MLPA: A more holistic approach to protecting our ocean resources
Virginia Strom-Martin/For the Times-Standard
Posted: 06/29/2010 01:31:39 AM PDT
As a fifth generation resident, I share a deep connection with my North Coast neighbors. As local citizens, we treasure the breathtaking natural beauty that surrounds us and draw renewed inspiration from the rich history that has woven together this unique community.
I'm not alone when I say the North Coast is truly unique -- it is unlike any other region along California's vast coastline. This is why I have been a lifelong advocate for the community, first as an educator seeking to improve our school system to successfully prepare our next generation of local and national leaders and later as a California State Assembly member, where my interest in maintaining a vibrant ocean economy led me to chair the Joint Legislative Committee on Fisheries and Aquaculture.
A more holistic, long-term perspective is required to improve our community livelihood. This is equally true with respect to protecting our ocean resources. Last year I was appointed to the Marine Life Protection Act (MLPA) Blue Ribbon Task Force to help ensure that local community involvement and knowledge is utilized in the creation of the north coast portion of a statewide network of marine protected areas (MPAs). The MLPA North Coast Study Region encompasses state waters from the California-Oregon border to Alder Creek near Point Arena in Mendocino County.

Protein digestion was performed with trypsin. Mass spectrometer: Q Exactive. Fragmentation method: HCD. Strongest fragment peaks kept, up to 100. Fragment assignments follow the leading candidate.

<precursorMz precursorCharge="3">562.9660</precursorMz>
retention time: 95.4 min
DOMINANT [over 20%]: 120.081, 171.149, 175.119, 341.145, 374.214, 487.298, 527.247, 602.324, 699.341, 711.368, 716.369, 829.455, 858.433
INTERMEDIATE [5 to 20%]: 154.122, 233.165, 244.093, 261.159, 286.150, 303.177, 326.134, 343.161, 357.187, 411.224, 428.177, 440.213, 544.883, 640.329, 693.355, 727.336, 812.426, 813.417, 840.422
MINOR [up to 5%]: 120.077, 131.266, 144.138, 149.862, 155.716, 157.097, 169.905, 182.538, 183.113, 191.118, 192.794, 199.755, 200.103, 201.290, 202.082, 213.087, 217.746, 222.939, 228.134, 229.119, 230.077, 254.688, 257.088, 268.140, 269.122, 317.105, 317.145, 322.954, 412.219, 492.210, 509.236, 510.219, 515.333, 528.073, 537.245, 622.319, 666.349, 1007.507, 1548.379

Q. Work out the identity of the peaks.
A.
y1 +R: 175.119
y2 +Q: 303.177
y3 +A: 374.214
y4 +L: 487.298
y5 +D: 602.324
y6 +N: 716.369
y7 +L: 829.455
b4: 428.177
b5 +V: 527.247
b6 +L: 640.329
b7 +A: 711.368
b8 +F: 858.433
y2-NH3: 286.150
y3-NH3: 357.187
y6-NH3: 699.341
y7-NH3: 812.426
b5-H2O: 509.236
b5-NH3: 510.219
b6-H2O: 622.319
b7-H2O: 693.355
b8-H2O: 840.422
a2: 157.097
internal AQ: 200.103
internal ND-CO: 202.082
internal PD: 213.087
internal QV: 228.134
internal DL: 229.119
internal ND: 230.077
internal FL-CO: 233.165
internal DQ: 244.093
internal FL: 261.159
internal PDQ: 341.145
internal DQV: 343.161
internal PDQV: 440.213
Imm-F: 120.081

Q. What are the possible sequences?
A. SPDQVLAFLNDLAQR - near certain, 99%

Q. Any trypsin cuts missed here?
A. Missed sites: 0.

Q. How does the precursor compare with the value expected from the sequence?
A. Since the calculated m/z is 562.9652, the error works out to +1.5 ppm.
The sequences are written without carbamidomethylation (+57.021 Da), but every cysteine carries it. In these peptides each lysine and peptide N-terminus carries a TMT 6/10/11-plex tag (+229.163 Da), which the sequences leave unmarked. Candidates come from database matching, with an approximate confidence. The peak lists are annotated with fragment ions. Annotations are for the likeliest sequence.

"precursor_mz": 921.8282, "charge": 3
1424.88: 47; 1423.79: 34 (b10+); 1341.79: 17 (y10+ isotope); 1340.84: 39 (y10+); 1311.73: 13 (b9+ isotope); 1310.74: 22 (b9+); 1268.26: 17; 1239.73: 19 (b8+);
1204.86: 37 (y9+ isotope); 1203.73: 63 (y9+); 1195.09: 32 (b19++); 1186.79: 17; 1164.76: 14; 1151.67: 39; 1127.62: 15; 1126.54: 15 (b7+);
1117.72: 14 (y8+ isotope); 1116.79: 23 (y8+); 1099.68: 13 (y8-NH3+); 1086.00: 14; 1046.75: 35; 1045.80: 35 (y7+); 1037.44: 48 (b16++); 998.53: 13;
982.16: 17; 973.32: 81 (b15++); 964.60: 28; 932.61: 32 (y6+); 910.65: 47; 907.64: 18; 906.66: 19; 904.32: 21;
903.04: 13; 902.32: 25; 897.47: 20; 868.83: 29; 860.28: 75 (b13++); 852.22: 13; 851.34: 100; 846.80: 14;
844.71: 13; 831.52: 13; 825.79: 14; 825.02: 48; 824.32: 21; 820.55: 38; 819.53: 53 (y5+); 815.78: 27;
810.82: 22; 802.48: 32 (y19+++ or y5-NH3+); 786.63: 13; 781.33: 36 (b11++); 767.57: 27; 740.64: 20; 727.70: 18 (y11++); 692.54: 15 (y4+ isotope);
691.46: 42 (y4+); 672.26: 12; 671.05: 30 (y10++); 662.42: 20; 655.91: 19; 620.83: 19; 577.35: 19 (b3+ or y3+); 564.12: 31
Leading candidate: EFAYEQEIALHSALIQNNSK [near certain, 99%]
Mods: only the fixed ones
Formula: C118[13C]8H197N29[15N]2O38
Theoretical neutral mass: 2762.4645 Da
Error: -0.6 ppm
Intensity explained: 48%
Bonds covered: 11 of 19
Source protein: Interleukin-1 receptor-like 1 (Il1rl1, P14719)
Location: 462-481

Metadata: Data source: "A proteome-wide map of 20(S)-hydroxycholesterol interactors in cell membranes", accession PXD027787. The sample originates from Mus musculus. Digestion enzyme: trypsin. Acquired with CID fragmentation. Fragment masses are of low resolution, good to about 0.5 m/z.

As the most open and transparent process I have ever been involved in, the MLPA Initiative continues to impress me. The initiative